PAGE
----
How About a Willingness To Misrepresent the Results of Studies?

06/14/2005 05:44 pm ET | Updated May 25, 2011

Would you get marked down for that? I'm speaking of this CNN item, reporting on this study [UPDATE: Reader Margaret Schoen suggests that though this is hosted on the CNN site, and includes the CNN logo on top, it may just be a Netscape News reprint of a press release; in any event the substantive analysis below stands]:

States Ranked: Smartest to Dumbest

The smartest state in the union for the second consecutive year is Massachusetts.

The dumbest, for the third year in a row, is New Mexico.

These are the findings of the Education State Rankings, a survey by Morgan Quitno Press of hundreds of public school systems in all 50 states. States were graded on a variety of factors based on how they compare to the national average. These included such positive attributes as per-pupil expenditures, public high school graduation rates, average class size, student reading and math proficiency, and pupil-teacher ratios. States received negative points for high drop-out rates and physical violence.

I have an idea: Let's have a Baseball Teams Ranked: Most Talented to Least Talented, and grade a team's talents based in part on how much it spends on salaries, how large its farm team network is, how many fights the baseball players get into, and so on. What, you say? Doesn't make sense? Some teams waste lots of money, while others spend less but do it more efficiently? A baseball player's tendency to fight may be unsporting, but doesn't show lack of talent?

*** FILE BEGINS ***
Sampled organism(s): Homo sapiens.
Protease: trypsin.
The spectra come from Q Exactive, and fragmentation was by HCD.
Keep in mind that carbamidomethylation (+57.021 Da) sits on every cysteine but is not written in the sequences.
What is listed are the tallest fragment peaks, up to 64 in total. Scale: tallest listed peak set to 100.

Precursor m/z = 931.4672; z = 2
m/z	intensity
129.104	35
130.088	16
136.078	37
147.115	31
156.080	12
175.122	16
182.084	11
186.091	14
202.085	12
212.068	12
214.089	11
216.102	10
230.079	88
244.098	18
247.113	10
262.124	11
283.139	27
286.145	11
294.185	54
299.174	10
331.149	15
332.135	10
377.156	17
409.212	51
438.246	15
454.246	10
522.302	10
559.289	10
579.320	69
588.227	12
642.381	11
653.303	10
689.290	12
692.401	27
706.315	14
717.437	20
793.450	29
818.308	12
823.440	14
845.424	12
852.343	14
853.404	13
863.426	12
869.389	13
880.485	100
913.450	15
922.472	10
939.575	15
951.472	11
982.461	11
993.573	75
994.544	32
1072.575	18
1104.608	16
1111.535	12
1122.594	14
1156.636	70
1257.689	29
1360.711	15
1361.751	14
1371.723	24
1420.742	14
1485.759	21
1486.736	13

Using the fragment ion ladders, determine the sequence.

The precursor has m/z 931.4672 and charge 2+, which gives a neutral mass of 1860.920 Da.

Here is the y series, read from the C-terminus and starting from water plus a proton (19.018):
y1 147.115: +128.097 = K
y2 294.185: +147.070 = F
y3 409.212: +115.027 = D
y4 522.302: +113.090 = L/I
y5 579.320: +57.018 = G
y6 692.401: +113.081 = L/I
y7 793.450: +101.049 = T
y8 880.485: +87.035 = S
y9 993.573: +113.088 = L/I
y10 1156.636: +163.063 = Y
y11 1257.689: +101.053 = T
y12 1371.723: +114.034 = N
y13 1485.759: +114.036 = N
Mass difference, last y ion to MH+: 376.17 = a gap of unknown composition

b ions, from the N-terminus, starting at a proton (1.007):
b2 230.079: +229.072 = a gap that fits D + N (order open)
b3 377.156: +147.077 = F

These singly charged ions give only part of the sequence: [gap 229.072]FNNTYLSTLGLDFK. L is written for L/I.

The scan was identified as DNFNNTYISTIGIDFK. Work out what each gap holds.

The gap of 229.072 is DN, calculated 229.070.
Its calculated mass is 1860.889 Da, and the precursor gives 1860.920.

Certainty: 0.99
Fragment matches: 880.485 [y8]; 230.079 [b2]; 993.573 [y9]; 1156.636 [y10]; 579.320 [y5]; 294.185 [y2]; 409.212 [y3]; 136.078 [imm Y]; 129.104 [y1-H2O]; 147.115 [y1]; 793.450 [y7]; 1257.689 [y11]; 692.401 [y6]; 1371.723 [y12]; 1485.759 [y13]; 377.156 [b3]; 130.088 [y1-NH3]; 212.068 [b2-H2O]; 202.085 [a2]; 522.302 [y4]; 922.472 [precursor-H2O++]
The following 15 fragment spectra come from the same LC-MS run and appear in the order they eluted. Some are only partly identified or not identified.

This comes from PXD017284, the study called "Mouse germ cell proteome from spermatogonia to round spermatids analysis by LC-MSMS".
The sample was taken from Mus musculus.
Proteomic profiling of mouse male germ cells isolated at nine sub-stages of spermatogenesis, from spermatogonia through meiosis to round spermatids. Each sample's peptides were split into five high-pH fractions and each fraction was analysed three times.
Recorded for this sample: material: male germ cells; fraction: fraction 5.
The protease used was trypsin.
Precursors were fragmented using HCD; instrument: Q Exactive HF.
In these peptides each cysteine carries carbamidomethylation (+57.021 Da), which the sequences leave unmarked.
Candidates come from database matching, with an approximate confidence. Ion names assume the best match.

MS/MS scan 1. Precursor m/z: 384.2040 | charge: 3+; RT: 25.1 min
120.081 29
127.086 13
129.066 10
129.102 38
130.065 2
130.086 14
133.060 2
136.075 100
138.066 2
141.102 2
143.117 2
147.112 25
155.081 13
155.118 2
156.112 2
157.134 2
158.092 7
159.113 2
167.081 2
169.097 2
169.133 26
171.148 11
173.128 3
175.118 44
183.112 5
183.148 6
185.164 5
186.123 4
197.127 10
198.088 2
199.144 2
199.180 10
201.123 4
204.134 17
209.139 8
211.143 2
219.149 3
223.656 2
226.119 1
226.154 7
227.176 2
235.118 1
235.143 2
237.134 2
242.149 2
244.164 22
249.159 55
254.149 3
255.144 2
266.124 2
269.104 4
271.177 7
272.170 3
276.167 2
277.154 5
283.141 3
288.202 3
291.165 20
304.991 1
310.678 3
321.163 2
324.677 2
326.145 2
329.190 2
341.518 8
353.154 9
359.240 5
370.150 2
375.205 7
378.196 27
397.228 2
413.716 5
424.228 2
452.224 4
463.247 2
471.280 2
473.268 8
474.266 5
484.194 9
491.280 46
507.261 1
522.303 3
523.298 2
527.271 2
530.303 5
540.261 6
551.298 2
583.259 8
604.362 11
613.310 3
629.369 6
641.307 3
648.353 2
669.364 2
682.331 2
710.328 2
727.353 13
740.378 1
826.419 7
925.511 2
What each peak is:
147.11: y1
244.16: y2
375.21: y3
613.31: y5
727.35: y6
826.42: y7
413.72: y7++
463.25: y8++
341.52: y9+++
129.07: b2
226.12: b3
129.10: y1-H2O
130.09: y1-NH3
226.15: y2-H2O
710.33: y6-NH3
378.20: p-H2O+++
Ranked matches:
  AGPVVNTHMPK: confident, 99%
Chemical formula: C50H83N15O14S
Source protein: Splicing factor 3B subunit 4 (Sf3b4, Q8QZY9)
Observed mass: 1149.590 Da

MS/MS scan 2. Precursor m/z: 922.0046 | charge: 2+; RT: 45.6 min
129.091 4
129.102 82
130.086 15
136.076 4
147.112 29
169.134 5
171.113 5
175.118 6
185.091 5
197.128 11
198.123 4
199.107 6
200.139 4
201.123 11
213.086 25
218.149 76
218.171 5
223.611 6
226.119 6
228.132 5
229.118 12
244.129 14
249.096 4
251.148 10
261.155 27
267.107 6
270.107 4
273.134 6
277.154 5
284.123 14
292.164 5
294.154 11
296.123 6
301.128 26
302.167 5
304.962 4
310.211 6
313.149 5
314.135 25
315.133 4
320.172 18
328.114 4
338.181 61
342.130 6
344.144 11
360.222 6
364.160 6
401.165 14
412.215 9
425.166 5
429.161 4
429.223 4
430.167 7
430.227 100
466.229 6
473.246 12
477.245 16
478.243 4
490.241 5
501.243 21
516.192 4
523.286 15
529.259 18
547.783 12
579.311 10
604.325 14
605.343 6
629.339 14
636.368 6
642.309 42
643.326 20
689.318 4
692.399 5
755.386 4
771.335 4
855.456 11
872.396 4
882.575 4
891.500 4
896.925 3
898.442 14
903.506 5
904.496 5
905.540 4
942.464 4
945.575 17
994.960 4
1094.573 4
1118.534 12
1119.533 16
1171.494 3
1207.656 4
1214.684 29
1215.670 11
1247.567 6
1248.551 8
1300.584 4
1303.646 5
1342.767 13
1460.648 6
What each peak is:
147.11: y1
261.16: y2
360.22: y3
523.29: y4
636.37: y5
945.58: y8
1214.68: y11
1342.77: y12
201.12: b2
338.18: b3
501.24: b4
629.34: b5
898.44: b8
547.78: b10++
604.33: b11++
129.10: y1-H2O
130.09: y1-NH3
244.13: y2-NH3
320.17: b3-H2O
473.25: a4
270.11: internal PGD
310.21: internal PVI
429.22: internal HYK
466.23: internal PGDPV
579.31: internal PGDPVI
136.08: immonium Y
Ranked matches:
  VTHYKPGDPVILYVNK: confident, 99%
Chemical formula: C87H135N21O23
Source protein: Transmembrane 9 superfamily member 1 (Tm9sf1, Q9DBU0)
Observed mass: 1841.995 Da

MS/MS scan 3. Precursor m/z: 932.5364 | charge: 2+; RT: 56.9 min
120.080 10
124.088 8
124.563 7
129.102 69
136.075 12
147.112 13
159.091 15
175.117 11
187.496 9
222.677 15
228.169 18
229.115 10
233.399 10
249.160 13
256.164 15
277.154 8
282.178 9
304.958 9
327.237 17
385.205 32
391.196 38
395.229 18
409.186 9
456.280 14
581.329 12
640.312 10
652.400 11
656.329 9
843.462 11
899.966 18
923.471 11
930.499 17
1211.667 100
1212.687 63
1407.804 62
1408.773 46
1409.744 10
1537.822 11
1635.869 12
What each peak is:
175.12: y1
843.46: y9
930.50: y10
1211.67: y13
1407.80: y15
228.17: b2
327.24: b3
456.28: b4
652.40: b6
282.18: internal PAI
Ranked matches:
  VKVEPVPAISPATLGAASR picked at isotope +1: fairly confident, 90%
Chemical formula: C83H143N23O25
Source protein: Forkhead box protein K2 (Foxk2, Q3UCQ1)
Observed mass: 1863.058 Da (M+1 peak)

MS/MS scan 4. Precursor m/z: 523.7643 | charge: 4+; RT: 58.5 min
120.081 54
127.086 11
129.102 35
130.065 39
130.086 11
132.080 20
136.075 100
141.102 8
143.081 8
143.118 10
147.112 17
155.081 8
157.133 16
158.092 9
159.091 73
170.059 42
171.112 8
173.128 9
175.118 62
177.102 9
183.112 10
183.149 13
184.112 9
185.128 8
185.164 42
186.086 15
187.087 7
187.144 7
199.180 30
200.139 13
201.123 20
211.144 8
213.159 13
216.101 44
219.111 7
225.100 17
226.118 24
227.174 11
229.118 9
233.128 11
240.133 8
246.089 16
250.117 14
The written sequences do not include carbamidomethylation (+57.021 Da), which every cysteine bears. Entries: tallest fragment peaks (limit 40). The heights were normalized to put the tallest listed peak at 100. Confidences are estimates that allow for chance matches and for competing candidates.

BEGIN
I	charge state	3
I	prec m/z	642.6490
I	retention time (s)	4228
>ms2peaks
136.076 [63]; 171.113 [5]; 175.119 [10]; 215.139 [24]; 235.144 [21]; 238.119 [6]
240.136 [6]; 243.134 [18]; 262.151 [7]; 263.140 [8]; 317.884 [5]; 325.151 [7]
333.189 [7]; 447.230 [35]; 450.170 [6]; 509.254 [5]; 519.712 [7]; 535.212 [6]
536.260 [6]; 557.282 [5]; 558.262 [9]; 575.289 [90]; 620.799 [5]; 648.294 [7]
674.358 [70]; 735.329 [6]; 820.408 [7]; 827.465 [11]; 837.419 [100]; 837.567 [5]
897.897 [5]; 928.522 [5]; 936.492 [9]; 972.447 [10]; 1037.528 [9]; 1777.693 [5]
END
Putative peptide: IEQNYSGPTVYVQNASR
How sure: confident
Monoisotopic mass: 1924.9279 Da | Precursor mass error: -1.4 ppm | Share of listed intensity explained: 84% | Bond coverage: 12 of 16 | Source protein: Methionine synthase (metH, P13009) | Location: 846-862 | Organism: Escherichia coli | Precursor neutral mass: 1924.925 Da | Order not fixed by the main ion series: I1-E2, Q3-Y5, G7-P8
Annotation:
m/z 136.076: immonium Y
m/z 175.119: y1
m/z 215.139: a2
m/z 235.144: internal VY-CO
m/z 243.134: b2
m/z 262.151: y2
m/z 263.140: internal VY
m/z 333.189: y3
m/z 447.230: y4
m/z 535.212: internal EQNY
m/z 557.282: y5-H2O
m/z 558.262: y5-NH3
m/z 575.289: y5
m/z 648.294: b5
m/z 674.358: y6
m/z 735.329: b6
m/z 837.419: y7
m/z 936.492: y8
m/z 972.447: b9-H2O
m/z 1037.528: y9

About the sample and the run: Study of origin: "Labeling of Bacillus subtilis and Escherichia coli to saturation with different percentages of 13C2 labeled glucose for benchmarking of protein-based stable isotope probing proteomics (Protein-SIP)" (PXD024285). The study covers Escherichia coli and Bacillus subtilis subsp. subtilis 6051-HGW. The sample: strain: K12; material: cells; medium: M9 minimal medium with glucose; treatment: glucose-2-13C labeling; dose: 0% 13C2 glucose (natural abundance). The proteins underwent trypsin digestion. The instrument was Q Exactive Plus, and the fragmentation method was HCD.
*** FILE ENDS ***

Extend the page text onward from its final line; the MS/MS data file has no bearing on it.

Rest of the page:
My point exactly. If you want to measure how well-educated a state's students are (something that you might label "smarter" without much journalistic license), do that. You might have to use imperfect proxies, such as proficiency exam scores or graduation rates, but that's the best you can do. (After all, won-loss records are imperfect proxies of baseball talent, too, but we rely on them.)

But don't separately count per-pupil expenditures or average class size. If spending more and having smaller classes improves performance, then that will show up on the performance measures. And if it doesn't show up there, then why count it as "smart"?

I've enabled comments; please keep them on-topic, substantive, and polite.